Tawnie Knight, the current Miss Hozhoni, is an example of a current student being a leader and inspiring change on campus.
Fort Lewis has undergone a lot of change in a century. But, as the saying goes, change happens. For an institution to survive and thrive through change, though, as Fort Lewis has done, takes people changing with change. It takes leaders making change happen.
And if one thing has stayed the same through Fort Lewis' 100 years of change, it's that those leaders and change-makers often arise from the student body. Maybe it's that Western independence and mountain-town self sufficiency. Or maybe it's the spirit of community that grows from a century of building something together.
Whatever it is, after 100 years it's still alive and well at Fort Lewis College.
Below are five examples of student-inspired and initiated projects that have become cornerstones of today's Fort Lewis College campus.
Hozhoni Days attracts hundreds of spectators and dancers.
In Navajo its name means "Days of beauty," which is perfectly suited to Hozhoni Days -- a month of pageantry, speakers, powwowing and celebration of cultures climaxing in the three-day Hozhoni Days Powwow, which is perhaps Fort Lewis College's longest-standing annual tradition. In 1966, the Shalako Indian Club, an early incarnation of today's Wanbli Ota, turned a small on-campus event into a full-blown celebration, and renamed the multi-day event "Hozhoni Days." Since then, Hozhoni Days has become the premiere spring event, at which all FLC students come together to celebrate the cultural diversity FLC stands for.
Jim Vlasich makes history by reading KDUR's first
broadcast in 1975.
KDUR was officially birthed as KFLC in 1974, when the college gave a small group of students a room, some equipment, and $3,000 to start a radio station in the basement of the College Union Building. For its first year, the station "broadcast" only through speakers hardwired in the building. On May 13, 1975, KDUR went on the air for the first time with a 10-watt signal. "In the Durango of the 1970s, you had two choices: cowboy AM or cowboy FM," laughs Mark Radosevich (Biology, ’77), the station’s first financial director. "All we wanted to do in the '70s was play a variety of music, like some Moody Blues and Beatles. KDUR opened the door for the college students to speak unedited and free form to the community at large." For its 35th anniversary in 2010, the station installed a new tower and antenna on the Fort Lewis College rim, boosting its signal to 6,000 watts and expanding the station into a free-form voice for the entire region. This year, KDUR moved into FLC's new state-of-the-art Ballantine Media Center, in the newly renovated Student Union.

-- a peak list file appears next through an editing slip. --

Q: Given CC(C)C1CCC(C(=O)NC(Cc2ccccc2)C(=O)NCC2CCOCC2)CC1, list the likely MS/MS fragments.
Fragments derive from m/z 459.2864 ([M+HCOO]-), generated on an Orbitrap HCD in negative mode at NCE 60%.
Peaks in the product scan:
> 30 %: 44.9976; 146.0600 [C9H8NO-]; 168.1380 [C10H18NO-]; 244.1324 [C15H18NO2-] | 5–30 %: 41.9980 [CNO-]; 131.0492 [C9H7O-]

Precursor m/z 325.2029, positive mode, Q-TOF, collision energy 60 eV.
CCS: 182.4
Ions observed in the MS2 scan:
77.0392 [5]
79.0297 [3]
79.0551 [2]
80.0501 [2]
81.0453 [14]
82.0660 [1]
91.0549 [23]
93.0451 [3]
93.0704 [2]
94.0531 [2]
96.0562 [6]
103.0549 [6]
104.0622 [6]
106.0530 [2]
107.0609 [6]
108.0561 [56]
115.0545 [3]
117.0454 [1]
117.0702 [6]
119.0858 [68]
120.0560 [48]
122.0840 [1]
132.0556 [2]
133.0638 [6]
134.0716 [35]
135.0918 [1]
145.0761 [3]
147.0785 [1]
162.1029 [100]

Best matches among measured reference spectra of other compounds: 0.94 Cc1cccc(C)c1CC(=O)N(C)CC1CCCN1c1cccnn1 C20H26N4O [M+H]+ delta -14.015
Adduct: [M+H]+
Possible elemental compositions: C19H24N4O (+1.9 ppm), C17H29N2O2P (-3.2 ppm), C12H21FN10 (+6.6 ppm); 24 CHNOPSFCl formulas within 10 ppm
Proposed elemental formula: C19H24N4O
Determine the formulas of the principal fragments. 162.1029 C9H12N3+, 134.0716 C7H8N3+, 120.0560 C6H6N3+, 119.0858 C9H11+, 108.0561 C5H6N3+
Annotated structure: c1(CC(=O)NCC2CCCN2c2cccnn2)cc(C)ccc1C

Jerry Roach proudly holds the Fort Lewis flag on a
Himalayan peak in 1978.
In the mid-1970s, Exercise Science major Walt Walker and his professor, Dolph Kuss, shared a vision: A program in outdoor recreation that would make a classroom out of the mountains, deserts, and rivers around them. In 1976, the two teamed up to start the Outdoor Pursuits program as a way to outfit student adventures while providing expertise and opportunities for guided adventures in the region. Nearly 35 years later, Outdoor Pursuits is Recreation Services' most popular student program, with some 650 student, faculty, and staff members. The program loans all kinds of outdoor equipment and offers up to 20 trips per semester, as well as frequent clinics, movies, and outings for all skill levels.
Members of the Environmental Center march in a
parade in downtown Durango.
The EC's rich history of promoting sustainability on campus and in the community goes back more than two decades. The Fort Lewis Environmental Center was formed in November 1990, after students petitioned the student government with 800 signatures. Since then, the EC hasn't looked back as it leads the campus toward sustainability and creates ways for students to get hands-on experience changing the world for the better. In the past two decades, the EC has managed and expanded the on-campus recycling program, launched the annual REEL Environmental Experience Film Festival, and brought notable speakers and activists to campus.
Student fans cheer on the football team at the
The theme for the 2010 Homecoming was "Blast from the Past!" But that really marked a break with the past, since for the first time students named, planned, organized, and managed Homecoming. Homecoming 2011, "100 Years of Summer: The Event of a Century," will keep this new tradition alive, but with events that will also educate participants about the history of Fort Lewis. "This will show alumni who are so passionate about Fort Lewis that students are still passionate," says Homecoming Committee Chair Amber Neumann, a sophomore Marketing major from Lakewood, Colo. "For them to come back and see that this is still a wonderful place and students are still psyched about it is really important."